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"How can you alter your style of teaching to meet the demands of practice and competitive situations for individual, racket and team activities?"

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"How can you alter your style of teaching to meet the demands of practice and competitive situations for individual, racket and team activities?" There are various styles of teaching suited to different situations and types of teacher. Considered factors should be age of the learner, experience and reasons for participation. This researched by Mosston and Ashworth. They believe that teaching and learning involve decisions about what is taught, what's learned, how and when. This is through the spectrum of teaching styles. Style: Teacher Control Command Practice Reciprocal Self-check Inclusion Guided Discovery Problem Solving Individual programme Learner Initiated Self teaching Learner Control At one end's the teacher style, the opposite being pupil centred. The spectrum looks at options in the relationship between teacher and learner. It's based on decision making which Mosston believed could be grouped into 3 areas: 1. Pre-Impact- concerned with decisions made before and teaching is given 2. Impact- involves decisions about our performance and how we carry out the performance 3. Post-Impact - evaluation of our performance and feedback from the learner to the teacher. Command style enables the teacher to make all decisions, adopting an authoritarian approach. I'd use this style with a large group or with dangerous activities to maintain control. Also if there's one technique for a skill; the demonstration applies to everyone. ...read more.


Students need to be motivated to achieve their potential. Atkinson (1974) suggests that there are two general classifications of athletic personality: NACH - those with the need to achieve and NAF- those who need to avoid failure. NACH athletes are better suited to teaching styles such as self-check, reciprocal, and learner initiated because they're highly motivated and understand the concept of improvement, therefore appreciating evaluations and negative feedback. NAF athletes have low confidence thus relying on positive feedback. Command and practise styles are at one end of the spectrum and are better suited to NAFs because they make them feel safe and secure i.e. they don't like new challenges. It boosts confidence because they participate the only way they know. Styles are often crossed, to compensate for mixed ability groups, which fulfil the aim of sustained motivation. E.g. y11 tennis class some players are autonomous phase learners and are put straight into a game situation to practice (self-check) whereas cognitive learners require command style to learn the basics clearly and see demonstrations. The teacher will know that transfer of learning is easier for some students, making their progress more rapid. This implies a change of style as students progress, down the spectrum. e.g. in the same class a beginner being an autonomous phase netballer/hockey player will have strong wrist flexors and agility necessary for tennis, giving them a physical advantage. ...read more.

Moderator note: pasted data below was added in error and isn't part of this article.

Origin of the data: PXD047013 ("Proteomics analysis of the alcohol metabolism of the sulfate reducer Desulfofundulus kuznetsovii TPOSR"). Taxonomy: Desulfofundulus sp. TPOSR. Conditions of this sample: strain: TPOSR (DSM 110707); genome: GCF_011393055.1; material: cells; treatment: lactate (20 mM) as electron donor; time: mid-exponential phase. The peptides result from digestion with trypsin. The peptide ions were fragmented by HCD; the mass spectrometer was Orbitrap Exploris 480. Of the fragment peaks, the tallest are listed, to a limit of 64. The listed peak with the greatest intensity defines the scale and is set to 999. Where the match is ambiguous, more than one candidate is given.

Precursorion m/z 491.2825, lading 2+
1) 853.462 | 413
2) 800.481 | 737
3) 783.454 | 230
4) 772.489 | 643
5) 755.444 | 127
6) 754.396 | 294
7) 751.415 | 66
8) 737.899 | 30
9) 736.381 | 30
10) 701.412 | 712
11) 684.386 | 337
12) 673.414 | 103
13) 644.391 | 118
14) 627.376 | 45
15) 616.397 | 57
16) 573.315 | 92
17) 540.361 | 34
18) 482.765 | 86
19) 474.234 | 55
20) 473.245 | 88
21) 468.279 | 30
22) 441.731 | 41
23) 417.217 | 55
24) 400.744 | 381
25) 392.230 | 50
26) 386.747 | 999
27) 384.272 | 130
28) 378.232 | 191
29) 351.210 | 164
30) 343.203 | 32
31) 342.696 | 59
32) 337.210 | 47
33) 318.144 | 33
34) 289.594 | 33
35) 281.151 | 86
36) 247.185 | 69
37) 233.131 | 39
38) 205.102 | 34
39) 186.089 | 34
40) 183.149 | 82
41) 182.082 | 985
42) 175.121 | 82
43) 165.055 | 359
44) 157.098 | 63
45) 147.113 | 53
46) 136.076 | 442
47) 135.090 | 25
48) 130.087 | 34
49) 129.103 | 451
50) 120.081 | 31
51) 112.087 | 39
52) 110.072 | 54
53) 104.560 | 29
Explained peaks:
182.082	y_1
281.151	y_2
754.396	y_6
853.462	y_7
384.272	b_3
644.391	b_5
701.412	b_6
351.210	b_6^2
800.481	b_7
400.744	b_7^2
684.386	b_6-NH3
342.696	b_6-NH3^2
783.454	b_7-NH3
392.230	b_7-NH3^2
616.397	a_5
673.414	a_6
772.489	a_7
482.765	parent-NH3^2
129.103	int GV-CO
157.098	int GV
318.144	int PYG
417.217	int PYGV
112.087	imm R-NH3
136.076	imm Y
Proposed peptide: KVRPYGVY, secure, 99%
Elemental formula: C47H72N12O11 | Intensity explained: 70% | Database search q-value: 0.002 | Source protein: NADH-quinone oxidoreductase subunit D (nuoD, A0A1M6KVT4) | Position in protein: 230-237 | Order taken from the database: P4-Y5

not coming into the net and instead opting for rallies. In conclusion, different styles of teaching are suited to different ages, abilities, reasons for taking part, and sports. E.g. in trampolining guided discovery would be useful to create routines and stimulate creativity, but in hockey practising in a training match is more important as this is how they develop their creativity and awareness. Student attitude is also relevant and teachers can often base their style around this. Eager students may be sensibly behaved trustworthy with styles such as reciprocal. This determines the best style for everyone. Generally in competitive situations, teaching/coaching methods tend to be teacher centred and practise style to build confidence and apply acquisition of skill. With associative and autonomous athletes self check and reciprocal may also be used in order to promote team interaction e.g. hockey and to go through set plays tactics. Styles vary between sports, but generally the teaching method depends on the learning phase of the athlete. Cognitive phase athletes need to master not only the basic skills, but safety and rules so command is most suitable. E.g. tennis- a beginner may need manual guidance for a forehand stroke. With more skill, associative phase learners learn by reciprocal to encourage interaction as well as practising for improvement e.g. introducing a hockey team to a 20 minute games situation. This also encourages competitive elements of sport. ?? ?? ?? ?? LEB AS Level PE Sophie Morley L62 Word count 1358 ...read more.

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